Facebook Messenger bots can now accept payments from customers without making them leave the Messenger app, said Messenger VP David Marcus.
The ability to make payments is one part of the Messenger platform update to version 1.2 announced today. Before the update, merchants and businesses using Messenger had to finish transactions in a web browser or app. The ability to make payments within Messenger brings it one step closer to becoming a platform for conversational commerce like the kind practiced by WeChat in China.
Since Niki.ai started accepting payments via Messenger a little over two weeks ago, Marcus said, the Indian startup has seen a 10x increase increase in conversions compared to mobile websites.
Also new today: Bot ads will soon be placed in the News Feeds of Facebook users, Marcus said, extending the discoverability of bots on Messenger.
“This month, we’ve begun to roll out Messenger as a destination for News Feed ads. When advertisers select Messenger as a destination for News Feed ads, they can use any call-to-action in their ad, such as ‘Shop Now’ or ‘Learn more’ to link to Messenger. All clicks on those News Feed ads will directly open up a Messenger thread,” Facebook said in a post today.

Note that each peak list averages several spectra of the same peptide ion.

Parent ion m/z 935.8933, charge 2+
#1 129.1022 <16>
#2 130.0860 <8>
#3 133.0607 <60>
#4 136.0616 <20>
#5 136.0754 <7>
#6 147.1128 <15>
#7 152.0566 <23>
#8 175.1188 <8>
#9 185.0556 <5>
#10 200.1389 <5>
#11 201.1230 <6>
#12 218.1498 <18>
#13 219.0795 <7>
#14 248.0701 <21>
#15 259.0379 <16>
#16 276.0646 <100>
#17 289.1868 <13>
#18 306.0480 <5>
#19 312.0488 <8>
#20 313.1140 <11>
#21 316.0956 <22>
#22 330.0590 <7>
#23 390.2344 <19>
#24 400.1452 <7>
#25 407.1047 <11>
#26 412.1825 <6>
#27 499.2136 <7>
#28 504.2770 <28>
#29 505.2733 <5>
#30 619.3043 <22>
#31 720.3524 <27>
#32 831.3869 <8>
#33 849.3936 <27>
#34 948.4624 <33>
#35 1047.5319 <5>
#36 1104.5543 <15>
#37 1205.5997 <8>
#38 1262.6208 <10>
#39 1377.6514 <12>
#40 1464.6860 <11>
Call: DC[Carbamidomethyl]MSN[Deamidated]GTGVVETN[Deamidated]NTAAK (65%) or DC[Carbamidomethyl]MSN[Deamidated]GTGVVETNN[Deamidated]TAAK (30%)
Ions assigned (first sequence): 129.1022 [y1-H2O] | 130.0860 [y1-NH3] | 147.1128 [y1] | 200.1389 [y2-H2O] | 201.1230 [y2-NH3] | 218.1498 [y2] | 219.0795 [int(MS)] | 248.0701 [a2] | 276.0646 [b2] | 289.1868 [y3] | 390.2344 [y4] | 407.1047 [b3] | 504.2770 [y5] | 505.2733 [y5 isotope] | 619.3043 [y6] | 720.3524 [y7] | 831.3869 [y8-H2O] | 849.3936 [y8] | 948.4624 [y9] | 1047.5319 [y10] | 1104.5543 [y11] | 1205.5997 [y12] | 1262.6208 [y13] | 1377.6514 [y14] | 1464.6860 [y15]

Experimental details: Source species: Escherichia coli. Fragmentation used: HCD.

More than 34,000 developers have created 30,000 bots since CEO Mark Zuckerberg opened the Messenger API in April.
The world’s largest social network and chat platform owner is working with several mobile payment companies, Marcus said.
“We’re working with almost everyone on the solution, so we’re working with PayPal, we’re working with Stripe, we’re working with Visa, with Mastercard, with American Express, and Braintree,” Marcus said onstage at TechCrunch Disrupt in San Francisco.
While onstage at Disrupt, Marcus also addressed questions of initial bot hype and how Facebook is working to make an ecosystem.
When asked about what was wrong or missing when the bot platform was launched in April, Marcus said it takes time to build an ecosystem and that Facebook’s first focus was to “put the stake in the ground and enable all the enablers, all the companies out there to come in and start building capabilities and use the API.”
“I think the problem was that it got really overhyped very very quickly, and the basic capabilities that we provided at that time weren’t good enough to replace traditional app interfaces and experiences, and so what we’ve done in the past couple of months is we’ve invested and built more capabilities,” Marcus said.
Several new features have been added to the Messenger platform since April to accommodate bots, including menus, cards, buttons, and carousels, as well as the ability to send marketing and subscription messages.